The Times West Virginian

WVU Sports

June 10, 2011

HERTZEL COLUMN: Bruce Irvin enjoys ‘marked man’ label

MORGANTOWN — Last fall, back when football was football and the drama was in who would win and who would lose, Bruce Irvin emerged as a budding national star, chasing after harried quarterbacks the way a lion chases an eland in the wild.

Who knew Irvin really had very little idea how to play the game?

Irvin came to West Virginia University out of nowhere, possessing signature dreadlocks over a body that was covered with tattoos. He has a long face with exaggerated features and a pair of eyes that can be piercing at his most serious or bubbling with his easy laugh.

He was something of a mystery man when he arrived in mid-summer, 2010, having come from a California junior college named Mt. San Antonio.

He had grown up in Stone Mountain, Ga., but felt he needed to escape the negative influences of the area that were acting like magnets as they tried to draw him in. While he doesn’t speak in specifics, he lets you know that he was not exactly an angel.

He was a wide receiver in high school but needed to get his academics in order if he was going to play college football, so he went off to Mt. San Antonio where he helped them to a 13-1 record and a national championship as a linebacker.

His speed and quickness were legendary, 16 sacks, 10 quarterback hurries, 21 tackles for losses.

If only he knew how to play football.

“I didn’t learn anything about football in junior college,” he said. “We didn’t even lift weights. No weights, no film.”

They just turned him loose.

“It’s junior college. You are playing football to have fun. Here? You better get right or you get left,” he said.

His late arrival last summer meant that he really didn’t learn much here during his first year.

“Last year, I didn’t even know the calls. I was standing by J.T. (Thomas) in a game, asking ‘What was the call, man?’” he admitted.

That’s why he was a third-down specialist. He wasn’t ready to do much more than rush the quarterback, something that came naturally.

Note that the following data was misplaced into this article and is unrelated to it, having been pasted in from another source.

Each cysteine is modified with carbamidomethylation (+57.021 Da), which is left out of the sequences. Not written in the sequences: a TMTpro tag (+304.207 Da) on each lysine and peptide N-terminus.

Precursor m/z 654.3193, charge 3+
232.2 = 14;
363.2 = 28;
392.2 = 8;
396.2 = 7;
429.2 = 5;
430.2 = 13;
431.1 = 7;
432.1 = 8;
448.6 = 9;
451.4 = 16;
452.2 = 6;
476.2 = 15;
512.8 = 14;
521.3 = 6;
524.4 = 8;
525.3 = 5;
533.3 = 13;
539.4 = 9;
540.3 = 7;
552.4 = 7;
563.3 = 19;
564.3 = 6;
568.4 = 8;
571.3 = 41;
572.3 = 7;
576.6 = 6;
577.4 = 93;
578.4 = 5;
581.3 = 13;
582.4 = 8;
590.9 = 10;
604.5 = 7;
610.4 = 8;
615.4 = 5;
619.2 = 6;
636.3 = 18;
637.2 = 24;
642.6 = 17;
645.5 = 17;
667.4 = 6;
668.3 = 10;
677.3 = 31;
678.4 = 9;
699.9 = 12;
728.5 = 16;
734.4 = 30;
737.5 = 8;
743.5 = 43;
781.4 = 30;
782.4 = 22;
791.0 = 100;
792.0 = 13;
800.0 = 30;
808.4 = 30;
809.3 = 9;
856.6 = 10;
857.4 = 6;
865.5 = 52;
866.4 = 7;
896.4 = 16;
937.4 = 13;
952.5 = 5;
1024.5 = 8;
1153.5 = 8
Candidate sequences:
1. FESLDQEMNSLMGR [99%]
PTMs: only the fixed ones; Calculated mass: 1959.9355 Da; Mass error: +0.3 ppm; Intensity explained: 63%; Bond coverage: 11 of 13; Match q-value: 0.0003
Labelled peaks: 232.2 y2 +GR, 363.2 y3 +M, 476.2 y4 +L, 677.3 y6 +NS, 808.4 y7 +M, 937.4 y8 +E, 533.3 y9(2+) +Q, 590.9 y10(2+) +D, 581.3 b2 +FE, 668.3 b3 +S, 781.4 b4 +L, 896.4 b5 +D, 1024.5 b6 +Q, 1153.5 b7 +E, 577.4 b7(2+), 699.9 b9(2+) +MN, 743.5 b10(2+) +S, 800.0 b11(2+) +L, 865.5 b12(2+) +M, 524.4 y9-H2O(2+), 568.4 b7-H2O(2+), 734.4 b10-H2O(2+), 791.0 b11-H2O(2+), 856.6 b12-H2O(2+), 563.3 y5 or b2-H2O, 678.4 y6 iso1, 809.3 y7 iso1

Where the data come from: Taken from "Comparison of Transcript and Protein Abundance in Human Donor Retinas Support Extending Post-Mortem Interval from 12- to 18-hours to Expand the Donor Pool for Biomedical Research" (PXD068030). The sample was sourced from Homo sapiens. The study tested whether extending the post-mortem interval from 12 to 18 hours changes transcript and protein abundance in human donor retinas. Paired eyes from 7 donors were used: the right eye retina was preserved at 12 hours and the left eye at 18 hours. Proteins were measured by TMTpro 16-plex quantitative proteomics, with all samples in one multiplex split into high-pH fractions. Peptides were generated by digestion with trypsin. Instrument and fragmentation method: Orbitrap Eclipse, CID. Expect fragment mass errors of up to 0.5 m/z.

“I didn’t learn a lot during the season. It’s so quick, and you have to prepare for each team. You don’t have time,” he said.

And so it was that was a crucial spring for Irvin as they prepared him to become an every-down player, to know the defenses and to learn the problem techniques, those taught courtesy of defensive coordinator Jeff Casteel and more by defensive line coach Bill Kirelawich.

“In the spring, Kirlav and Casteel taught me a lot of useful techniques. Me and Julian (Miller) are really undersized, so he pounded it home, how we have stay low and use our hands right, get skinny so we can squeeze through,” Irvin said.

That he recorded 14 sacks last year while not playing every down certainly makes him a target this year, so he can expect a lot of double teams, while being undersized he knows they will try to run at him, maybe overpowering him and certainly neutralizing the speed he can use to run down plays.

That doesn’t worry him.

“It’s technique,” said this man who a year ago had none. “I’ve got Kirlav teaching us how to take on double blocks. It’s a leverage game. He can’t do nothing if I get under him. I’m driving him like a steering wheel.”

And Irvin knows he’s in the driver’s seat.

“I win some, I lose some, but I guarantee I’ll win more than I lose,” he said.

He understands his presence is going to force teams to do a lot of throwing on three-step drops, which added to double teams, should cut down on his sack totals.

But it also will cut down on how long defensive backs will have to chase receivers and open up Miller to harass quarterbacks.

It is, to put it bluntly, a sack of trouble for opposing offenses.

“Being a marked man is crazy,” he said. “It’s good, but then it’s bad. It’s good because they respect you, but I want to make plays. It’s something I’ll get used to.”

Email Bob Hertzel at bhertzel@hotmail.com.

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